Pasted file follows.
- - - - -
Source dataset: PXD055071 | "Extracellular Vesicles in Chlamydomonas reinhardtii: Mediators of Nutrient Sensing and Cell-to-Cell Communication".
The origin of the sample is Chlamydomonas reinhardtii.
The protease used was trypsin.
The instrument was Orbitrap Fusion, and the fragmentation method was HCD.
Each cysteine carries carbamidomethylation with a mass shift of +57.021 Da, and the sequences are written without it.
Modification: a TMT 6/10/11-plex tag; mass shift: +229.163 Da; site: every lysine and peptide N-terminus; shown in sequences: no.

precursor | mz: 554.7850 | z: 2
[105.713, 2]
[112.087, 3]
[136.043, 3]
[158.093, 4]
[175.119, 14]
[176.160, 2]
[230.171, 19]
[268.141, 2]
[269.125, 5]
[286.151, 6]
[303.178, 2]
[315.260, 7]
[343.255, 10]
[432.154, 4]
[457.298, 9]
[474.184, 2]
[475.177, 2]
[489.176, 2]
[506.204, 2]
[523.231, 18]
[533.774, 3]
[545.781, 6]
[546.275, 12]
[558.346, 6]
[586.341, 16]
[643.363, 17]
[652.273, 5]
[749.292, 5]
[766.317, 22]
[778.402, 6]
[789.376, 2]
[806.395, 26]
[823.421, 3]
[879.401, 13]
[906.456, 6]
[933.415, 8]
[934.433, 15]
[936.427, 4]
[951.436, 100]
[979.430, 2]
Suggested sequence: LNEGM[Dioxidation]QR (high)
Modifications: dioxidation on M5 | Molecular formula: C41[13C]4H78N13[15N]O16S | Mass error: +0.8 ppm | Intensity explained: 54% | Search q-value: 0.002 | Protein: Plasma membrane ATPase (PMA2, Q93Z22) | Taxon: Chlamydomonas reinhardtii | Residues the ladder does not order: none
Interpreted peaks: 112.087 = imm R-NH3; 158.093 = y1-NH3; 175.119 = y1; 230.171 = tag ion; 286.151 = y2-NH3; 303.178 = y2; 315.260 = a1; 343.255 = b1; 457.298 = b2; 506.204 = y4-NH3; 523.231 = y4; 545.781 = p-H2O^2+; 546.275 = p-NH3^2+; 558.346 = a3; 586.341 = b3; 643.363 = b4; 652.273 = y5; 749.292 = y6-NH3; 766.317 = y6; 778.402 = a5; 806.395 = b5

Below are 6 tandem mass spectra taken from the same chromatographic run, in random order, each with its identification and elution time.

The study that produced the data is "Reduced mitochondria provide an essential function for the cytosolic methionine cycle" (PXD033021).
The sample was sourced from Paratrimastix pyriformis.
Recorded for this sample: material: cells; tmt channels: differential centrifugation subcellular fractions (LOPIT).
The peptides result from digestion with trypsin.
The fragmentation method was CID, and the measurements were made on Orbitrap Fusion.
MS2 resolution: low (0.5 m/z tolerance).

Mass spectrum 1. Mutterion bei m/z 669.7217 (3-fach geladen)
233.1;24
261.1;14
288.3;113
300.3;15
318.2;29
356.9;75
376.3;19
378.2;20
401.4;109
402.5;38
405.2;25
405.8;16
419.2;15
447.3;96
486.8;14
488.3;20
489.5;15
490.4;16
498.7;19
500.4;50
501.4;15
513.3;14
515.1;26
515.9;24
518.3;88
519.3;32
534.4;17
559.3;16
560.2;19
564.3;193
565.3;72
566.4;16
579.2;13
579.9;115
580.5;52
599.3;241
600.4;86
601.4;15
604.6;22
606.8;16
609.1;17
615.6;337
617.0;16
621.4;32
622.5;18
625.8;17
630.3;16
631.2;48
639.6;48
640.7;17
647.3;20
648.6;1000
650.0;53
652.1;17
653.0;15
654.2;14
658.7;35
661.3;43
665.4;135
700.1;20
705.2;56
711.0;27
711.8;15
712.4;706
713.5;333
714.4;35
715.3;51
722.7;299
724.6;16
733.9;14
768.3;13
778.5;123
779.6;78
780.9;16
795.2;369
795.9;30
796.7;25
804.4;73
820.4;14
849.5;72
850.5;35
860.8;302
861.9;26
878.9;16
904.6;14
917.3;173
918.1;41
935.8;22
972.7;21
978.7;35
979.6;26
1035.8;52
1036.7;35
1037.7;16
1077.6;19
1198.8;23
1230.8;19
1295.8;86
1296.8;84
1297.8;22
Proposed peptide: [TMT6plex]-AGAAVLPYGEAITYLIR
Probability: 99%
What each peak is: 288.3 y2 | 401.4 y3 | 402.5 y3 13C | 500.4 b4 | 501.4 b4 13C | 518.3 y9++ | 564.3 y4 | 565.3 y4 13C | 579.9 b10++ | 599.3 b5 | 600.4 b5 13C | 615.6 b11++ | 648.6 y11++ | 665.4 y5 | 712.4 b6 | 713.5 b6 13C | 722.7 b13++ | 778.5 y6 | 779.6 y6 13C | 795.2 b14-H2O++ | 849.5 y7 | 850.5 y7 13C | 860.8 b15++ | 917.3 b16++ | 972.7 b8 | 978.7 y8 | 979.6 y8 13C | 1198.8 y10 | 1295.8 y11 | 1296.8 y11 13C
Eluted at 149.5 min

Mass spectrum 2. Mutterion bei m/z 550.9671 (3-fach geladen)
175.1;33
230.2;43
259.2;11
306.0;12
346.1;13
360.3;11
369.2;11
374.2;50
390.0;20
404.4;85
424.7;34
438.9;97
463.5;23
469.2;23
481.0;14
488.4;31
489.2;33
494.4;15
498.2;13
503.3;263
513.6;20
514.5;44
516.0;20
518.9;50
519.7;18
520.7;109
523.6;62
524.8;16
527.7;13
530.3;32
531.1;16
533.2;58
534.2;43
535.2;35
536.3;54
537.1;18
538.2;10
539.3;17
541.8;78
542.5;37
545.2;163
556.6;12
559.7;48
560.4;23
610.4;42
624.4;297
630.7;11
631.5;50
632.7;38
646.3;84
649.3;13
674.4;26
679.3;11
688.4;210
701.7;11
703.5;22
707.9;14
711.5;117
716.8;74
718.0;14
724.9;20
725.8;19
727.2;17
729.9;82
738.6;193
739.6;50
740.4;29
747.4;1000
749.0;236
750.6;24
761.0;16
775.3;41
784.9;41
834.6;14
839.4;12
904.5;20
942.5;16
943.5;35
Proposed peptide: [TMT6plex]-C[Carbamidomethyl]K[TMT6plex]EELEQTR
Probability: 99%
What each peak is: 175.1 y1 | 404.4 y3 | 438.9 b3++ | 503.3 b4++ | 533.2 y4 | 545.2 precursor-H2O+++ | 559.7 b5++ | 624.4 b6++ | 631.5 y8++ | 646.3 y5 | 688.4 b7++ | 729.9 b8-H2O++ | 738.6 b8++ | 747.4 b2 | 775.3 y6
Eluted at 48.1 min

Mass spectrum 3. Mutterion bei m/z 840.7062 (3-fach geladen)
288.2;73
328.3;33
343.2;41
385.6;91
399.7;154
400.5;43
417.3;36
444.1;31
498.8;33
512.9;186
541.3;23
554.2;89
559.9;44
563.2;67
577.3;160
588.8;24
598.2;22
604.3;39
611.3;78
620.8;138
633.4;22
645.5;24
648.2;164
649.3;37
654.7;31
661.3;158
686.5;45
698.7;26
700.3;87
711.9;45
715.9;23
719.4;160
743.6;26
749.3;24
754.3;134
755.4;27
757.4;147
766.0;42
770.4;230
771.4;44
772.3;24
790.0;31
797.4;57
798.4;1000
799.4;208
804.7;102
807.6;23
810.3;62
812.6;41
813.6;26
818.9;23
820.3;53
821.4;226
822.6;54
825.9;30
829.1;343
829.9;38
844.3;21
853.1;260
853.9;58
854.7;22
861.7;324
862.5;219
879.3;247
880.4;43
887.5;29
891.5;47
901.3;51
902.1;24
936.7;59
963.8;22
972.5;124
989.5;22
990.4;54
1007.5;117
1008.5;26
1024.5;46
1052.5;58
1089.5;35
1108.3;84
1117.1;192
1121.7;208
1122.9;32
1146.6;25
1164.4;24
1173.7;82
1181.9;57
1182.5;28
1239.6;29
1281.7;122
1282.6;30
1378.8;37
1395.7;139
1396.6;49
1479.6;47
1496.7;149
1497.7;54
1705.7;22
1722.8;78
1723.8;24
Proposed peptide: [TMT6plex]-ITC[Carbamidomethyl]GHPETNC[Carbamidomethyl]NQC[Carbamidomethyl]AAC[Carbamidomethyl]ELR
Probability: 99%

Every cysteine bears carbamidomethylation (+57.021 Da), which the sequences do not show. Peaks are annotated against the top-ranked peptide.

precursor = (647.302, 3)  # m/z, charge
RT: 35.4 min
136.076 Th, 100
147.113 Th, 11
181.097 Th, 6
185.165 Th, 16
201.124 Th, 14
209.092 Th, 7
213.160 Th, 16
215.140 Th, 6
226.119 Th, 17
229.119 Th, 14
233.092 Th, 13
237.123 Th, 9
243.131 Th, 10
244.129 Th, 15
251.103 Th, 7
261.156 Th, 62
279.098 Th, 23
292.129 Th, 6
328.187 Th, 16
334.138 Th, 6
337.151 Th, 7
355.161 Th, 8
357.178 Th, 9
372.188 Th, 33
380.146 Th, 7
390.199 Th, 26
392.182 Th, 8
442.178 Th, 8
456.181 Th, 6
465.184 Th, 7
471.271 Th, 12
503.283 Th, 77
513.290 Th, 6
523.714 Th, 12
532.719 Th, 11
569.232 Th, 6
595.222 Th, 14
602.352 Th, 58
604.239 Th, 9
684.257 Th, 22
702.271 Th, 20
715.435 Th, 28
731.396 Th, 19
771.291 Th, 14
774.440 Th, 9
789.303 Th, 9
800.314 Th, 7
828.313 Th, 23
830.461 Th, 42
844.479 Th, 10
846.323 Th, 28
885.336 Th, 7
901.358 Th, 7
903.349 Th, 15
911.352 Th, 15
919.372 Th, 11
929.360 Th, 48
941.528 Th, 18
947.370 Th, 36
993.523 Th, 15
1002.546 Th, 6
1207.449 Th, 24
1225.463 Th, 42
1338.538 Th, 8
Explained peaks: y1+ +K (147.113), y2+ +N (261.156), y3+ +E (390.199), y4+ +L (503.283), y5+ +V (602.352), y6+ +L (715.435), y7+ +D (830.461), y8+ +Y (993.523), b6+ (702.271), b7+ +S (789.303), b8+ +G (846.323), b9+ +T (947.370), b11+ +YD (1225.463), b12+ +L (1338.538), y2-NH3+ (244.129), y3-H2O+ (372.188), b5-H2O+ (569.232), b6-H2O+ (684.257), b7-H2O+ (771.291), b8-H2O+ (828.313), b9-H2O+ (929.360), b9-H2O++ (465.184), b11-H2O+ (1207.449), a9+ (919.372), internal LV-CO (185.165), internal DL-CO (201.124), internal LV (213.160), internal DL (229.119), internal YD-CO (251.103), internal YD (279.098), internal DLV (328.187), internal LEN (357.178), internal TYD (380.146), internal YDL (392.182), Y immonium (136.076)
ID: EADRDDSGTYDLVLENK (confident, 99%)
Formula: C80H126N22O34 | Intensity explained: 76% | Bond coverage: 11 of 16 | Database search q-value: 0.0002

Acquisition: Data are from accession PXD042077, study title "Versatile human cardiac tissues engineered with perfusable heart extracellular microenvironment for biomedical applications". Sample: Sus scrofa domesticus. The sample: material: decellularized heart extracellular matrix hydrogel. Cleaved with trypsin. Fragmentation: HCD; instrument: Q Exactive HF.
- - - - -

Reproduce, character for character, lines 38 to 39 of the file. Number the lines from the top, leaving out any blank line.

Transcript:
[789.376, 2]
[806.395, 26]